Design of a Bridal Cake

Photo courtesy of Amy Karp Photography

Cake by Sweet Art Bakery


Mmmm….caaaake.  Easily my favorite part of any reception or party.  For modern weddings, it’s become an ephemeral work of art, supporting the wedding’s theme and colors, and garnering its own moment in the evening’s festivities.  But what elevated this dessert from a sweet ending to – in many cases – the star of the show?

Generally, bridal cake started out as a blessing for the newly married bride, and thereby the bride’s house.  Ancient Romans used to break a cake over the head of the bride to invoke good fortune, and then the crumbs were consumed by the bride, groom, and guests.  That evolved into dribbling some crumbs over the bride and handing out an old-school form of trail mix to the guests instead of making them pick up cake crumbs from the floor.  With all of the conquering that occurred over the next few centuries, new cultures’ traditions were absorbed into Western weddings as people from these cultures intermarried, including many special dishes that symbolized good health, prosperity, and luck.


Photo courtesy of Absolute Photography

Cake by The Cake Guys


Eventually we see a special meat pie being created for the bride with all guests having to partake in eating it or run the risk of being thought rude.  The bride’s pie again became the bride’s cake sometime in the seventeenth century, with many superstitions surrounding the making, slicing, and eating of it.  We see many of them endure to today, though the meanings have been lost through the ages: the couple must make the first slice together to ease their way into married life, all of the guests must eat a piece to insure the happy couple have many children, and keeping a piece of the cake after the wedding means a bride’s new husband will remain faithful.


Photo courtesy of Apryl Ann Photography

Cake by Layered Bake Shop


But what of the design of the cake?  Was it always the elaborate show-piece it’s become today?  As different types of cake have been available and popular throughout the centuries, the answer hasn’t always been yes, but the bride’s cake became traditionally white-iced in the seventeenth century, as well, when a popular baker of the time circulated a recipe for a bride’s cake that included an icing made from twice-refined sugar (what we currently know as powdered sugar, or confectioner’s sugar).  When the Victorian era came along, with its popularization of the symbolism of the virgin bride, the Queen set the new standard with her orange-blossom bouquet, bright white dress, and multi-tiered, overly elaborate, thrice-refined sugar iced white bride’s cake.  At the time, sugar that had been refined 3 times gave a bright white color to the icing and was hideously expensive.  But Victoria’s tastes tricked down into commoners’ weddings, and they’ve persisted unto today.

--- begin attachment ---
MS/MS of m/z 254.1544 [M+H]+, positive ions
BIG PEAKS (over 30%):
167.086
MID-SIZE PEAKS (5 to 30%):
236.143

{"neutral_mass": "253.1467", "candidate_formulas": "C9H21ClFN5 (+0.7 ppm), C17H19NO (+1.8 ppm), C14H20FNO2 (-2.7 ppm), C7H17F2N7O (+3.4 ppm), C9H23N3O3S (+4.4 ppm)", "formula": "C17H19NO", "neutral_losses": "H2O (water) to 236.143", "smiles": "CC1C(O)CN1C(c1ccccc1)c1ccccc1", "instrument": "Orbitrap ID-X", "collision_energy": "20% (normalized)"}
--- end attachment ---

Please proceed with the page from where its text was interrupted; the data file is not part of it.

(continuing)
Photo courtesy of Amy Karp Photography

Cake by The Cake Guys

Luckily for those folks who prize a more clean, modern look, that level of symbolism hasn’t remained, allowing wiggle room for the cake to become a piece of the overall look.  Cake design is one of the easiest ways to incorporate a unique color scheme or theme into a reception.  Therefore, design trends for cakes are ever-evolving.  New techniques and tools are constantly changing the landscape and making way for more innovation and the refining of traditional styles.


Photo courtesy of Miranda Marrs Photography

Cake by Frosted Art Bakery


Some trends we’ve seen come and go (and stay!) in the last few years have been ombre, naked cakes, rough-textured/rustic cakes, hanging cakes, and even upside-down cakes!  Those trends alone show how diverse and specific cake design has become, especially when you consider that the neo-classical ornate decoration we refer to has “traditional” has never left, adding yet another layer (ahem) to the styles being represented.


Photo courtesy of Krystle Akin Photography

Cake by Sweet Art Bakery


In more recent events, we’ve seen chalkboard cakes (though chalkboard signs have been a mainstay for rustic events for a while), drip cakes, and a return to the classic elevated tiers, either filled with floral or open-air.  No doubt the brides and grooms out there with more modern tastes are also noticing an uptick in smooth marbled and gold-leafed designs, utilizing stacked tiers that are different heights and shapes.  With wedding trends predicted to return to more simple, modern, and elegant affairs, we’re sure to be seeing more 2-tiered sleek cake designs popping up to go with them.

What did your wedding cake look like?  Or if you haven’t been married yet, what are your favorite designs right now?  What other cake trends have you noticed? Contact us to share your opinions or to get some advice for your wedding cake.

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